Charles: Ancient feats can inspire us now in fight against climate change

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The feat of building the Great Pyramid of Giza should inspire humanity to reconnect with the wisdom of past civilisations who valued the natural world, the Prince of Wales has suggested.

Charles drew inspiration from the last remaining seventh wonder of the world after visiting the ancient site with the Duchess of Cornwall during their tour of Egypt.

With the three floodlight pyramids at Giza as a backdrop, Charles gave an evening speech to leading political and business figures, telling them: “Gathering by this wonder of the ancient world, we are reminded of miraculous feats.”

Speaking after a guided tour of the three pyramids, he added: “It defies the imagination to consider how your ancestors with rudimentary tools were able to construct such massive and magnificent edifices and align them almost perfectly north to south.

“The fact that they could do this reminds us how profoundly they understood the sacred geometry of nature. The fact that they did do this reminds us that they understood this knowledge was essential to life and death.

“Like our rather more modest ancient stone circles in England, the pyramids remind us of a connection to our planet that we have over time forgotten.”

The Great Pyramid, which was created by hand more than 4,000 years ago, before sophisticated engineering skills had been developed, has inspired Charles to believe humanity can tackle the environmental problems facing the planet.

As the sun set, the couple posed before another instantly recognisable landmark nearby, the Sphinx, which has mesmerised visitors to Egypt for centuries with its body of a lion and a man’s head.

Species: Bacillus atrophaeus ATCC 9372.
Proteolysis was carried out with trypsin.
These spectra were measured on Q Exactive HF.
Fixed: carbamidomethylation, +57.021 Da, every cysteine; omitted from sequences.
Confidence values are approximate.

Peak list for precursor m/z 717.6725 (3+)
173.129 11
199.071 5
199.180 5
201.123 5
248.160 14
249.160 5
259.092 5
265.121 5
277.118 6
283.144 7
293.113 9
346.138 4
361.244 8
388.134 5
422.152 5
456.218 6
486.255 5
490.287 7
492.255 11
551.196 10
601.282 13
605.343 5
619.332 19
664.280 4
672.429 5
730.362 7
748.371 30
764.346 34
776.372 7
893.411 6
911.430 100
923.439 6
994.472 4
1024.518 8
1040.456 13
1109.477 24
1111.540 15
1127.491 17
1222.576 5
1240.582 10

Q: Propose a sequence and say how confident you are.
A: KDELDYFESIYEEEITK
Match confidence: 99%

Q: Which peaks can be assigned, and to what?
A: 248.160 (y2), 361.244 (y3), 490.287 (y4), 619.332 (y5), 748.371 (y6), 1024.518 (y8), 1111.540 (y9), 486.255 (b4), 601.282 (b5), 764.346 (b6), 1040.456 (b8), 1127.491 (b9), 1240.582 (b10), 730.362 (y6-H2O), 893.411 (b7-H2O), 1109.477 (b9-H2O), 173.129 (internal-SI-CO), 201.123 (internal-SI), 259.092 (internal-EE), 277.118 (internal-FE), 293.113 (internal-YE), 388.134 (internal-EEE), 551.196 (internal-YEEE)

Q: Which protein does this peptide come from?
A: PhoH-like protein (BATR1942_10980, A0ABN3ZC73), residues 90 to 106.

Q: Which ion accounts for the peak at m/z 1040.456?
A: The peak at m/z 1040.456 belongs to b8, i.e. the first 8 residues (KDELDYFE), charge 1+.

Royal tour of the Middle East – Day 3
The Prince of Wales and The Duchess of Cornwall during a visit to the Great Pyramid of Giza (Arthur Edwards/PA)

Earlier, the couple were welcomed to the Middle East country by its president, Abdel Fattah al-Sisi, and the first lady, Entissar Amer, and the prince held talks with the Egyptian leader while Camilla sat down with the head of state’s wife.

With Egypt due to take over the presidency of the next UN climate change conference – Cop27 – it is likely environmental issues were part of the discussions.

In his speech, Charles added: “As incoming and outgoing presidents of the UN climate summit, Cop, I hope it is now apparent that we have to be the custodians of a truth our ancestors understood so well; that we are part of the natural world, not separate from it, and it is our duty to do all in our power to protect nature, rather than testing her to literal destruction – which is what we are doing at present.”

Charles highlighted speeches he made at the opening ceremony for Cop26 hosted by Glasgow and to the G20 nations a few days before.

Royal tour of the Middle East – Day 3
Dr Khaled el Anani (second left), minister of tourism and antiquities with Charles and Camilla, during their visit to the pyramids (Peter Nicholls/PA)

He said: “Well, my recent message, for what it’s worth, to G20 Leaders in Rome, and then to Cop26, underscored the real, global emergency of Climate Change and biodiversity loss, leavened with optimism that we now have the technical, scientific and engineering abilities drawing on the lessons that nature teaches us, to restore the vital balance between nature, people and the planet.

“Making that theory a reality, as I have been trying to say for many years, requires a grand partnership between the private sector, governments and civil society.”

During the reception, Camilla spent five minutes speaking with Sir Magdi Yacoub, the heart surgeon who reportedly trained doctor Hasnat Khan, the lover of Diana, Princess of Wales.

Sir Magdi said about the royal couple: “So special they are here and can see such wonder. The royal family have always been such friends with the Egyptian people and they open their hearts to them.”

Camilla told the 86-year-old it had been a “real privilege” to view the pyramids and Sphinx during their tour of the ancient site during the day.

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